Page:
Averting Another ASUU Strike

Averting Another ASUU Strike

In a fresh jolt, the Academic Staff Union of Universities, ASUU, has announced it would embark on another round of industrial action following the government’s lack of transparency in the implementation of the Memorandum of Action ,MoA, it signed with the union leading to the suspension of its last strike.

National President of ASUU, Professor Emmanuel Osodeke, who stated this after its National Executive Council ,NEC, meeting at the University of Abuja on November,13 and 14, 2021, said the government should be held liable should it fail to address the issues within three weeks.

The union lamented that despite its meeting with the Minister of Labour and Employment, Dr. Chris Ngige on October 14, 2021, on the major outstanding issues including funding for revitalisation of public universities, earned academic allowances, University Transparency Accountability Solution ,UTAS, promotion arrears, renegotiation of 2009 ASUU-FGN agreement, and the inconsistencies in IPPIS payment, the issues are not yet addressed.

Osodeke said, “ASUU is fully committed to upholding academic integrity in our universities and working to make them more globally competitive. We are equally committed to promoting industrial harmony in the Nigerian University System for as long as all stakeholders are willing and committed to play their parts.

“We call on all Vice-Chancellors, as the main drivers of the system, to join us in this mission to safeguard the waning image of our universities. They have no business trading honorary degrees and academic positions for personal and immediate gains; thereby smearing the collective integrity of committed scholars and other patriots who are working day and night to uplift the system that produced them.

“Our union shall not shy away from taking the fight to administrators of Nigerian universities as well as internal and external agents who are and external agents who are bent on compromising the standard ASUU has consistently laboured to protect and improve.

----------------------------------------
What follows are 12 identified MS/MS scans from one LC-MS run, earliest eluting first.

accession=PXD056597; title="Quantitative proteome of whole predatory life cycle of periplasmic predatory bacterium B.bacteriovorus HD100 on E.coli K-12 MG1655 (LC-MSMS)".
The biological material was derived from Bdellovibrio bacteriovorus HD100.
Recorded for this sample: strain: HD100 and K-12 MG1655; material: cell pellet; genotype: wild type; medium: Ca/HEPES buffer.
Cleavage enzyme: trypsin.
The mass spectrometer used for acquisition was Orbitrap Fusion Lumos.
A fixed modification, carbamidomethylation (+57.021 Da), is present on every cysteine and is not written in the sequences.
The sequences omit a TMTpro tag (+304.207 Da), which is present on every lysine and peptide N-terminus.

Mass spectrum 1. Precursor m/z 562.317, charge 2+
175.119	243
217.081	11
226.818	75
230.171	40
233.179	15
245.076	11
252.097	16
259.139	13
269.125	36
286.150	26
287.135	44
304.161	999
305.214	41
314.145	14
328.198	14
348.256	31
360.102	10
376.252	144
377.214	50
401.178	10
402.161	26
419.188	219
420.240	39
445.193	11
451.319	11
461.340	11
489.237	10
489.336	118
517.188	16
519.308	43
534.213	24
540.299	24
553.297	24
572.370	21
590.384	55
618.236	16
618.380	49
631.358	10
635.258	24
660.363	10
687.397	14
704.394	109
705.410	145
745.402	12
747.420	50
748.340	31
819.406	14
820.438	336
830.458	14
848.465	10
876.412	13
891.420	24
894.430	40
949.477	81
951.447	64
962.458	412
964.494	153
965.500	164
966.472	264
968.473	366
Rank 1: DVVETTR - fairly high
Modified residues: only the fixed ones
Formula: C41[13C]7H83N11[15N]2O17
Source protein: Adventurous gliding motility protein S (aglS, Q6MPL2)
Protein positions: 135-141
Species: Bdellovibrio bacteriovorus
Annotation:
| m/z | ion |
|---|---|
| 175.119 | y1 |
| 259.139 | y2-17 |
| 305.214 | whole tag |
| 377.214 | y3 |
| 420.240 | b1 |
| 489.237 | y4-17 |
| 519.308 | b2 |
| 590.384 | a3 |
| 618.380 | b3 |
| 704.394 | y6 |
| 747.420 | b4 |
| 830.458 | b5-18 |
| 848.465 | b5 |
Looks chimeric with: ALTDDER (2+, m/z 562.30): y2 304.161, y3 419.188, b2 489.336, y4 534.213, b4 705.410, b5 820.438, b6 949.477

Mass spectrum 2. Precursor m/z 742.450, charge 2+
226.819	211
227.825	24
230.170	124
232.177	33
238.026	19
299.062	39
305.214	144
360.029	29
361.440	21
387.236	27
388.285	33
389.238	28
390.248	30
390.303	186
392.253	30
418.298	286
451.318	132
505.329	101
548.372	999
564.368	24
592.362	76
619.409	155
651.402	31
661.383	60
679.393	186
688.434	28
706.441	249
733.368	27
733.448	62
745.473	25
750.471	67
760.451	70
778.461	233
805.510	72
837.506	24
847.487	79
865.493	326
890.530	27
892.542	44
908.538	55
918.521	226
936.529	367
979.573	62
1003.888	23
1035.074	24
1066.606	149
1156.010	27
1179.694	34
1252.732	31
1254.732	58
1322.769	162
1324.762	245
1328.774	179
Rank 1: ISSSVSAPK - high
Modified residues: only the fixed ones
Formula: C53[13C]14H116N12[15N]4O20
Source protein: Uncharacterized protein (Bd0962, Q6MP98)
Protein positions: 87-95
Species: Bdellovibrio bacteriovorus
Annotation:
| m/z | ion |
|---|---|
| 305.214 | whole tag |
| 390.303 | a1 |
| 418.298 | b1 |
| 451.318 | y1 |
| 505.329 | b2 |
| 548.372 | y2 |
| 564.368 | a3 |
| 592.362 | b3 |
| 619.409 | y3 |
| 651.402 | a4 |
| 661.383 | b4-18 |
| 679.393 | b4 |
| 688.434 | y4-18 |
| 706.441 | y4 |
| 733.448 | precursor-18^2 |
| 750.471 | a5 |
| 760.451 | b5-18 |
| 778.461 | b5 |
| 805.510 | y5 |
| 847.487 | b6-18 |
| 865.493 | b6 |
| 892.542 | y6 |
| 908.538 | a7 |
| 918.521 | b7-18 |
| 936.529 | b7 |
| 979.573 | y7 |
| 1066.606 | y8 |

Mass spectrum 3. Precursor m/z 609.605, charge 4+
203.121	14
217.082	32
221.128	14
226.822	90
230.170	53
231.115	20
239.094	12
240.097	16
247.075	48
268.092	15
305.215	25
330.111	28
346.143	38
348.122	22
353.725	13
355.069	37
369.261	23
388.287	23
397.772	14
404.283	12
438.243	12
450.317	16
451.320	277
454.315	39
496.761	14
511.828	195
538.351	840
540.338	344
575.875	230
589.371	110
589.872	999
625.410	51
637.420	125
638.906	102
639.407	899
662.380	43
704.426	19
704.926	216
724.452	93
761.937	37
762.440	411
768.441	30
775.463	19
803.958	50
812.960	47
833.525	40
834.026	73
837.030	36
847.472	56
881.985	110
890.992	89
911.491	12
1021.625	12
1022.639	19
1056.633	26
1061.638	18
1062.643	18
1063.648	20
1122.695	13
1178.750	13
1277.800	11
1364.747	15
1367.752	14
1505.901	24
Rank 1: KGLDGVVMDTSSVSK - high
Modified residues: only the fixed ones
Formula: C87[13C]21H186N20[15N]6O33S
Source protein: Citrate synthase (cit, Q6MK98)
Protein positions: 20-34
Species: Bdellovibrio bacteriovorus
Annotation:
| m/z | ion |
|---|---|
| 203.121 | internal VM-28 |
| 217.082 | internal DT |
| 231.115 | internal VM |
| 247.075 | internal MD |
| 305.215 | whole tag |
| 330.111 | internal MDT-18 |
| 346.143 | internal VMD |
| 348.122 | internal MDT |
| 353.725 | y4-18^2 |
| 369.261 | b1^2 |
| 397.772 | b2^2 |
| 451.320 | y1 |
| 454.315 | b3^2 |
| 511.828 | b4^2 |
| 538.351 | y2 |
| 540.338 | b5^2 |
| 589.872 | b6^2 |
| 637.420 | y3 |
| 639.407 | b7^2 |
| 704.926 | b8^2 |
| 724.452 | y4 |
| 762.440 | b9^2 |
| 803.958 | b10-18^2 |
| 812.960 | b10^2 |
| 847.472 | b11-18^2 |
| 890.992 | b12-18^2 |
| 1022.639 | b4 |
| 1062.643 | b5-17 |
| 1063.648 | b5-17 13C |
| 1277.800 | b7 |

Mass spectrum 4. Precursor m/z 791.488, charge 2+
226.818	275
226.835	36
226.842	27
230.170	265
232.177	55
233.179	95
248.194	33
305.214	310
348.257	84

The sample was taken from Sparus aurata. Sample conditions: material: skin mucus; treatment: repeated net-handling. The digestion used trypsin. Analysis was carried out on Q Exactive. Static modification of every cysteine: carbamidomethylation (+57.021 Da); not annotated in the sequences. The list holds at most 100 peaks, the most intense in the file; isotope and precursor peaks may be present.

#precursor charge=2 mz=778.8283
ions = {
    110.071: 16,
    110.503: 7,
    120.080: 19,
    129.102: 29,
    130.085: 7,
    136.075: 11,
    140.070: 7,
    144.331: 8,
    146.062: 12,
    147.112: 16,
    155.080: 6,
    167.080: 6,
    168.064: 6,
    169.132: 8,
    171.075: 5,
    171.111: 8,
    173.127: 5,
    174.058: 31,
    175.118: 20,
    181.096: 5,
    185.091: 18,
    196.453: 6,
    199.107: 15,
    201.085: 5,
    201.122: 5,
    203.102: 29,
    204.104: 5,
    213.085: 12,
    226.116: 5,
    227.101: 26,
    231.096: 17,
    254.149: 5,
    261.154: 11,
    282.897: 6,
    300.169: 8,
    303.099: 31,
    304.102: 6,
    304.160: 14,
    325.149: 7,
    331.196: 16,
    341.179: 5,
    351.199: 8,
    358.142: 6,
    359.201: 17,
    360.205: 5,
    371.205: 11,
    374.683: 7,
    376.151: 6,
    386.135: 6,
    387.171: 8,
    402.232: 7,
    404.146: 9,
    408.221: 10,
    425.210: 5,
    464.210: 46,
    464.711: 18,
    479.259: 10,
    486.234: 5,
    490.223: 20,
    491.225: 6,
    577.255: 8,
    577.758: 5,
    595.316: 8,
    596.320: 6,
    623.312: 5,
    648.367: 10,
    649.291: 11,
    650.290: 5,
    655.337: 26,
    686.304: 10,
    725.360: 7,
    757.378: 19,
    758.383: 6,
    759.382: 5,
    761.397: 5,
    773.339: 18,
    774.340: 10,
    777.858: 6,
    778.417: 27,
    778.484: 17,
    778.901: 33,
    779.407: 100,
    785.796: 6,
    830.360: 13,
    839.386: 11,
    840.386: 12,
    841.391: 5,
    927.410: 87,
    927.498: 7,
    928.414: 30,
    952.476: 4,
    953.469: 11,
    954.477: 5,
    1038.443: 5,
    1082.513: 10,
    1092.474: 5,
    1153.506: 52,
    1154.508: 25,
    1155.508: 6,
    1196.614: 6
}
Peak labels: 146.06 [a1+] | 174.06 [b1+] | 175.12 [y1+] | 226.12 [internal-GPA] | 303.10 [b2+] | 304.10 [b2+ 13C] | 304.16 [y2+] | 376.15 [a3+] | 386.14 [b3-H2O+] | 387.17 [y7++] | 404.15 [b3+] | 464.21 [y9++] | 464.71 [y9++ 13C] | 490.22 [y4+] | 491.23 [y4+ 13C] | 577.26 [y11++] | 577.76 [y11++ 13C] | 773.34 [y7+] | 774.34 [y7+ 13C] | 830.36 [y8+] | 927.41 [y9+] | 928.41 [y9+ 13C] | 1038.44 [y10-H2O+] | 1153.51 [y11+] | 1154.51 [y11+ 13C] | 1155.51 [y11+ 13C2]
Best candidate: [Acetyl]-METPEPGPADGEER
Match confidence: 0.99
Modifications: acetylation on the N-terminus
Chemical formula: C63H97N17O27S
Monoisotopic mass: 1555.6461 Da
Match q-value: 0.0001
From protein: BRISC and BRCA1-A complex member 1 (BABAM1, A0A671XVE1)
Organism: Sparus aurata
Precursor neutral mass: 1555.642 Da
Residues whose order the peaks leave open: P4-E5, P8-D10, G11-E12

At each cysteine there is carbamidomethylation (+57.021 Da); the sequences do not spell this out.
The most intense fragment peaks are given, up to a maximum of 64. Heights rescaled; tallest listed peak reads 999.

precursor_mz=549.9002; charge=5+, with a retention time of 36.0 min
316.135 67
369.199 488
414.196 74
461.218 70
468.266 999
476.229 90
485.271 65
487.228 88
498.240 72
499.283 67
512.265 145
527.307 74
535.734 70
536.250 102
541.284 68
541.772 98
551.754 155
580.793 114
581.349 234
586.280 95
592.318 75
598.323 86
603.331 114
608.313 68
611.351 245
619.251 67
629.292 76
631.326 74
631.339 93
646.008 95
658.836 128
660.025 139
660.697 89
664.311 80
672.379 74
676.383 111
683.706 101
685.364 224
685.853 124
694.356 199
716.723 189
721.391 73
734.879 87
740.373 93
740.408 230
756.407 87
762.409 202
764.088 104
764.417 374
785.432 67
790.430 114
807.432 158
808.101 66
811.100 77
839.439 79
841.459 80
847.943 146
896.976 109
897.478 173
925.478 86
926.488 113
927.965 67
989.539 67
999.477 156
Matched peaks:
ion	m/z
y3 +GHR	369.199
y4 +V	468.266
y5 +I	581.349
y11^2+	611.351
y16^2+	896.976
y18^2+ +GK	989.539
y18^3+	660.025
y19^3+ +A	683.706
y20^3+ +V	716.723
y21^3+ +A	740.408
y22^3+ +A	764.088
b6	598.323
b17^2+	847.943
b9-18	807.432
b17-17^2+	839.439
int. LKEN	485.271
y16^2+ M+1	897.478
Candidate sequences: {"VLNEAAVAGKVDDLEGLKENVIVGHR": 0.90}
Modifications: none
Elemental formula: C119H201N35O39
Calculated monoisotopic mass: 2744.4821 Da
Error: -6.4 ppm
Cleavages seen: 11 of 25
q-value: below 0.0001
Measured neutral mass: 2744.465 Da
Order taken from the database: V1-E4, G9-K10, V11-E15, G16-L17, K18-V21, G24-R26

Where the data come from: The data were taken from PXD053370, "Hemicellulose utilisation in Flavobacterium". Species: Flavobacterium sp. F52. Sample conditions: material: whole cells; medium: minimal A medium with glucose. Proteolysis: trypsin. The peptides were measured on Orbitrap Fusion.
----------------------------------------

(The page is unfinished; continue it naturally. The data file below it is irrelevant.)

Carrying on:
With the foregoing position of the ASUU leadership as summarised by its leader, the die is cast and barring any last ditch efforts to save the situation, the nation’s universities would soon be deserted with academic activities truncated.

It would not be difficult for chroniclers of the nation’s contemporary educational system to put together the record of disruption of the university system across the country.

It is established that only private institutions have been isolated from these tradition of strikes that have become acceptable norm in our universities.


While many have argued that some of these strikes were avoidable, it is obvious that the stakeholders had not been forthcoming enough in their responses to stem the tide of these disruptions to the system.

There have been cries that the government, often represented at the highest hierarchy in the Labour and Education ministries in negotiations with ASUU have often not shown the needed commitment to what they often accede to. That further highlights the concern in certain quarters that their lackadaisical response is just so because as other elites their wards are either schooling outside our shores or in the best of private universities. It is therefore of no import to them what happens at that level of tertiary education.

We are deeply concerned that the repeated disruption in the system has punctuated and indeed elongated the graduation timelines for many students. Those scenarios have taken a toll on both the students and parents whose financial plans are often thwarted each time a strike takes place.

The authorities should see the public university system as part of our national life and indeed a leeway to development. They should realise that unlike the private university system, if well nurtured it would produce great individuals who can stand tall anywhere around the globe. It should be noted that before the rabid introduction of private universities whose costs are often exorbitant, the public universities held the ace and were the toast of most Nigerians. We must return that old glory to our universities. The government must do the needful by engaging the issues being raised by ASUU, if indeed they were part of a sealed pact.

We also urge ASUU to be realistic in their demands so as to soften the grounds for further rapprochement in order to avert the strike. That would be in the interest of the system which lost so much of its past glory.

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